New recording provides details on Jennifer Lyell’s allegations that were previously unavailable to the public.

Jennifer Lyell claims she never wanted the attention her abuse allegations created nor to harm the family of David Sills, her alleged abuser. In fact, she claims in a newly leaked audio recording that she has been vague intentionally—so that the Sills grandchildren wouldn’t find out much about this by using Google.  

Of course, Lyell spoke to multiple media outlets and is featured in a new documentary on sex abuse in the SBC.

If this seems like a contradiction, this is just the beginning.

This and so much more is contained in a roughly 2-and-a-half-hour audio interview never released that hit the Internet today.

Lyell tells the story in her own words—so people can finally judge for themselves the particulars of the case. There are elements that sound like an abuse victim pleading with an abuser, “I just want you to be like a dad,” and there are elements where the story does not seem plausible given what we know—pay special attention to the police.

Lyell’s case is of particular interest because Guidepost did not talk to some described as “corroborating” the allegations of abuse and because SBC Elites declared on their own authority that this was a case of Sex Abuse. Lyell was even commended in an SBC Resolution for her bravery in standing against sex abuse.

Lyell’s case brings up a host of other issues that confuse average Southern Baptists. For example, why did Lyell continue the relationship with the alleged abusers after graduating from Southern Baptist Theological Seminary (SBTS)?

The timeline raises many natural and difficult questions—questions that are not prompted by a desire for lewd details, but rather to fully understand what has become a public case used to discredit how the SBC handles abuse allegations.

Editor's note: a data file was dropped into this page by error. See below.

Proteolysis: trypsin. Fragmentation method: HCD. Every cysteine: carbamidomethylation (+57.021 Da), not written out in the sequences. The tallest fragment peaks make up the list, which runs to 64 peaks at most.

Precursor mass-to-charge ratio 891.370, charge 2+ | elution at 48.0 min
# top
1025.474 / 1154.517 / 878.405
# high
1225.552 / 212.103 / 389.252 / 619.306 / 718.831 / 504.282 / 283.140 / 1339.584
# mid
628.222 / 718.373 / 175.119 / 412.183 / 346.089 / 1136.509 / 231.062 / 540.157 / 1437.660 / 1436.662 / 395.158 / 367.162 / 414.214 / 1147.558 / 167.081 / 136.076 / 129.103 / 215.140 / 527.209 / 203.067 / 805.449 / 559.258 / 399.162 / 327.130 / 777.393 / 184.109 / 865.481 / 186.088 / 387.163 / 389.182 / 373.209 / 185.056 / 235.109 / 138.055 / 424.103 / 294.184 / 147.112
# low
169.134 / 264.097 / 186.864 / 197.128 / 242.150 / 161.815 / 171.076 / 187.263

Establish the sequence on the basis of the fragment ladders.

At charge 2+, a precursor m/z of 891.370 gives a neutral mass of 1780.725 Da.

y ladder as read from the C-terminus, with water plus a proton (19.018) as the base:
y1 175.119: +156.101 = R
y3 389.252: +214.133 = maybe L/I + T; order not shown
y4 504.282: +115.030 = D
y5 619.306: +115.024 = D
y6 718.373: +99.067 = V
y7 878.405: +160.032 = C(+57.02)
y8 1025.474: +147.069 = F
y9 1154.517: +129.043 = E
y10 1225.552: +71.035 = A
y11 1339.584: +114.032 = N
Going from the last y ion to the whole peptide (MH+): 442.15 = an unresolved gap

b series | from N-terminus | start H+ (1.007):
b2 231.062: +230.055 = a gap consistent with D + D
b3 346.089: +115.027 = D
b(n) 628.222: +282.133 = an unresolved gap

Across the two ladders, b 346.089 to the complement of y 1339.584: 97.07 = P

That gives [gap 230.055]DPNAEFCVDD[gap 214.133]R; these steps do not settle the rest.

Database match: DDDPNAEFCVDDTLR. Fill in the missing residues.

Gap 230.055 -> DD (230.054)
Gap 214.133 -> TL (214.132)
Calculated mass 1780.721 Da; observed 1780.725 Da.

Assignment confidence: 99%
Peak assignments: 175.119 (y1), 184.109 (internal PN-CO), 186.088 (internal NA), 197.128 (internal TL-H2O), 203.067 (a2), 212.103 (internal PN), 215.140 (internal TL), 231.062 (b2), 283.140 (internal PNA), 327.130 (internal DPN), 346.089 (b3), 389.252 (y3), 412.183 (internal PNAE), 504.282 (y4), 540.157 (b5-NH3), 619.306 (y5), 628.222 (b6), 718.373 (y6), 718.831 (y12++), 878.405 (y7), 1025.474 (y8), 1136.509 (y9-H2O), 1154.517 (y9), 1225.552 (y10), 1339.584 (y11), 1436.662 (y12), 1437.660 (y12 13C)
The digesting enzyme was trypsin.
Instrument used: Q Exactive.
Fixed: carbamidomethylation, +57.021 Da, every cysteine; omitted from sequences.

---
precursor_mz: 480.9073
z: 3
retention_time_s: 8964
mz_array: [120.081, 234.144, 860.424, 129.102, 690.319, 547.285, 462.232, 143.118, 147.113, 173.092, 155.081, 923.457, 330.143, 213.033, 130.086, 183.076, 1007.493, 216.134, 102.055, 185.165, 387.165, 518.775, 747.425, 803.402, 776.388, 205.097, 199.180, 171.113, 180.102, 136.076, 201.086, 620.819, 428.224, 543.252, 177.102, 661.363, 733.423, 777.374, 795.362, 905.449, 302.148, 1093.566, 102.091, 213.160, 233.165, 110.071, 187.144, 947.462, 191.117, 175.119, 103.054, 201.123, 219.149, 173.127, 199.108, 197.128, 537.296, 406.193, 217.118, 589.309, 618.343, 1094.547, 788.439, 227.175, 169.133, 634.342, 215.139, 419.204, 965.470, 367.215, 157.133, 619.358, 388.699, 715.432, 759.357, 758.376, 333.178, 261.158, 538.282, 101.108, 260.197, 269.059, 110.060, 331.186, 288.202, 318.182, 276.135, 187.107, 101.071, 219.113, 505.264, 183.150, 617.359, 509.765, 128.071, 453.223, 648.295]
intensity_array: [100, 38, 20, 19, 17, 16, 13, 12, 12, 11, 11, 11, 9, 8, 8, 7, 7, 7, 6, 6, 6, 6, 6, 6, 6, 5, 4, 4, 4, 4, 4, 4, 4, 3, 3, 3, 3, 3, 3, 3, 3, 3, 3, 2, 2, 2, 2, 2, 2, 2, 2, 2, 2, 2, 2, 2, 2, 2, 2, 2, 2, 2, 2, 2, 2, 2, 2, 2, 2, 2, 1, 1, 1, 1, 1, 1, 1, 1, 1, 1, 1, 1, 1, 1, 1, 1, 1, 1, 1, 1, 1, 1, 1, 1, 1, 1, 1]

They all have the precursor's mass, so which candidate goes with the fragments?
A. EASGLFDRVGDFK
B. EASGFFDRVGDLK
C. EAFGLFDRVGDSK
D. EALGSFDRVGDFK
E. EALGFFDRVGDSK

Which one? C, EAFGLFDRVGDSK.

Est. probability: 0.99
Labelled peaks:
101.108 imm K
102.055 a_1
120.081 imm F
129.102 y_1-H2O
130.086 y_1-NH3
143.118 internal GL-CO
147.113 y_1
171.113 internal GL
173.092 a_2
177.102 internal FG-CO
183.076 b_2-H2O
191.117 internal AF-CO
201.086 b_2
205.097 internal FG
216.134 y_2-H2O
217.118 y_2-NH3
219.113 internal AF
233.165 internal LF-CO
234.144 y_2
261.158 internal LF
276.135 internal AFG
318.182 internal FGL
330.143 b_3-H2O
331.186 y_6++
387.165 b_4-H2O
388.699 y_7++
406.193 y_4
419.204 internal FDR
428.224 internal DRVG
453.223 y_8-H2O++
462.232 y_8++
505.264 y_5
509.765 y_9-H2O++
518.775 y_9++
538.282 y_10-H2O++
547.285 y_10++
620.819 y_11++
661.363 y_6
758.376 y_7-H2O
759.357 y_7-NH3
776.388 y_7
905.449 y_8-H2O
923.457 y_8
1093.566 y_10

The audio discussion features Jennifer Lyell speaking to Ron Henzel and Don Veinot of Midwest Outreach. It was a Zoom call conducted June 6, 2021. The audio came to the Capstone Report from a source not connected with Midwest Outreach. The Capstone Report reached out to verify the audio and for comment about the provenance of the audio. Henzel told CR that he did not know how the audio was leaked and did not feel comfortable speaking about it.

Lyell spends some of the recording taking about a blogpost written by Peter Lumpkins (likely this post.). Lyell explains why she had not confronted Lumpkins because of Lumpkins history with Lifeway and her personal issues.

“I couldn’t deal. I mean, I was like, literally like, I mean, it was it was police at my house and, you know, safety,” Lyell said. “And it was not just the real devastation was the fact that I could not understand and still no one understands why that Baptist Press and the EC did what they did.”

Police is an important part of Lyell’s narrative. She mentions them many times during this recording. Lyell mentions police at her house and Dr. Albert Mohler, president of the Southern Baptist Theological Seminary calling the police.

“Mohler did that. He did call the police. But he didn’t make it public disclosure,” Lyell said.

The police issue is difficult because this would have been a call to the local SBTS area police in 2018.

However, according to media reports none of the local police had any reports regarding these alleged incidents.

And the incidents Lyell describes would have caused the creation of police reports.

So, now the question turns to: Did SBTS President Al Mohler call the police on David Sills as alleged by Lyell? If not, why not? If so, when so that press can verify this element of the story that is now so obviously a glaring contradiction in the narrative.

Since Mohler made a public comment just a few days ago, surely, he now has an obligation to answer this important question.

Mohler draws praise from Lyell and some criticism too.

“Mohler should have said, ‘Now, Jennifer, that’s not a promise I can make you like, we need to do what’s right for the kingdom,’ Lyell said. “They didn’t they just kind of defaulted to me, and then realized later, Oh, crap, we shouldn’t have done that.”